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Vitamin D Supplementation

While breastfeeding is the recommended method of infant feeding and provides infants with necessary nutrients and immune factors, breast milk alone does not provide infants with an adequate intake of vitamin D. Most breastfed infants are able to synthesize additional vitamin D through routine sunlight exposure. However, published reports of cases of vitamin D deficiency rickets among breastfed infants in the Unitied States caused researchers to take another look at whether all breastfed infants were getting adequate vitamin D.

Vitamin D deficiency rickets among breastfed infants is rare, but it can occur if an infant does not receive additional vitamin D from a vitamin supplement or from adequate exposure to sunlight. A number of factors decrease the amount of vitamin D a person will synthesize from sunlight. These factors include

  • Living at high latitudes (closer to the polar regions), particularly during winter months
  • Air quality conditions: high levels of air pollution
  • Weather conditions: dense cloud covering
  • The degree to which clothing covers the skin
  • Use of sunscreen
  • Skin pigmentation: darker skin types

Furthermore, there exists a major public health effort to decrease the risk of skin cancer by encouraging people to limit their sunlight exposure (visit: Skin Cancer.)

As a result, in April 2003, the American Academy of Pediatrics (AAP) published guidelines for vitamin D intake, recommending that all infants have a minimum intake of 200 IU of vitamin D per day, beginning during the first 2 months of life. In November 2008, the AAP published a new statement to replace their 2003 guidelines. The 2008 report recommends a daily intake of vitamin D of 400 IU/day for all infants and children beginning in the first few days of life.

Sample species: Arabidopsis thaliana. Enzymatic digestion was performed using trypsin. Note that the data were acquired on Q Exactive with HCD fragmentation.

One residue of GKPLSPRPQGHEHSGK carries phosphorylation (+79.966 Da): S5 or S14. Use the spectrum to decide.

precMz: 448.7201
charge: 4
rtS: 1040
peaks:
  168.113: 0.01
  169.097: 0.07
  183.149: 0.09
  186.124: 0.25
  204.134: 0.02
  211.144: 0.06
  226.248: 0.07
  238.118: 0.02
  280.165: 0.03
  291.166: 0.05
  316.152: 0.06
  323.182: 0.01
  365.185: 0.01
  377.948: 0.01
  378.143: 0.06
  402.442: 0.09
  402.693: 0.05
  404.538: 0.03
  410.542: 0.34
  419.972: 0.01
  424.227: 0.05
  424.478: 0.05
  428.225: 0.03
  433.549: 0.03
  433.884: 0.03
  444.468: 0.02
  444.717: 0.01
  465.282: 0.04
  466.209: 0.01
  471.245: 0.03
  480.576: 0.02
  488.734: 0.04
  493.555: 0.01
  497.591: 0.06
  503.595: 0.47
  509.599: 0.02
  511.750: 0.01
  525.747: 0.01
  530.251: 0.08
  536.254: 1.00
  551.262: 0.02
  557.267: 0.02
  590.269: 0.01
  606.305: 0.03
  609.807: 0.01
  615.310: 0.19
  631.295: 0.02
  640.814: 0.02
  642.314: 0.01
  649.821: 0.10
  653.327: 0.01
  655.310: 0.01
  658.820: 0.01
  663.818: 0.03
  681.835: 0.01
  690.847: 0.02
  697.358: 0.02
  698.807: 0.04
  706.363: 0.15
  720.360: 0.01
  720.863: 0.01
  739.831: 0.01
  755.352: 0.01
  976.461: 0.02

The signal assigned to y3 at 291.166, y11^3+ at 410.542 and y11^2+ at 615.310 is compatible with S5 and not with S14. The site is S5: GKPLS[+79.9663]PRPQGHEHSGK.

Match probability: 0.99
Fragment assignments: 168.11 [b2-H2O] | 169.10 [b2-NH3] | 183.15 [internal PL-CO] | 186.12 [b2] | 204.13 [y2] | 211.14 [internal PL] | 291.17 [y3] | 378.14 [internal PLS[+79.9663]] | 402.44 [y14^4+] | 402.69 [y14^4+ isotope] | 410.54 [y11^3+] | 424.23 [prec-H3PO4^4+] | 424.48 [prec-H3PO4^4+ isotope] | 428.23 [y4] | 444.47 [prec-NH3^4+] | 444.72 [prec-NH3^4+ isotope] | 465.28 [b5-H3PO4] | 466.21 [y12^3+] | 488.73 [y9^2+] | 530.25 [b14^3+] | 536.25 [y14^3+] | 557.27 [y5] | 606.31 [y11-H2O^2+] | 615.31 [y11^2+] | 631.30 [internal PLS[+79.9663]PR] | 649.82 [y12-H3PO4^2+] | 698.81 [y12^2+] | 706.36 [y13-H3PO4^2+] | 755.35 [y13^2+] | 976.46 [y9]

Human milk typically contains a vitamin D concentration of 25 IU per liter or less. Therefore, a supplement of 400 IU per day of vitamin D is recommended for all breastfed infants. Adequate amounts of vitamin D can be achieved by currently available multivitamin products containing 400 IU of vitamin D per mL or the newly available preparations that contain 400 IU/mL vitamin D alone without other vitamins. These products are available over the counter. Prescription preparations of vitamin D have very high vitamin D concentration and are not for routine home use.

If an infant is weaned to vitamin-D fortified infant formula (consuming at least 1000 mL per day) or a child one year of age or older is weaned to vitamin-D fortified milk, then further supplementation is not necessary.

To review the new AAP clinical report on vitamin D intake published in Pediatrics November 2008, 122(4):908–910, visit http://aappolicy.aappublications.org/cgi/content/full/pediatrics;122/5/1142.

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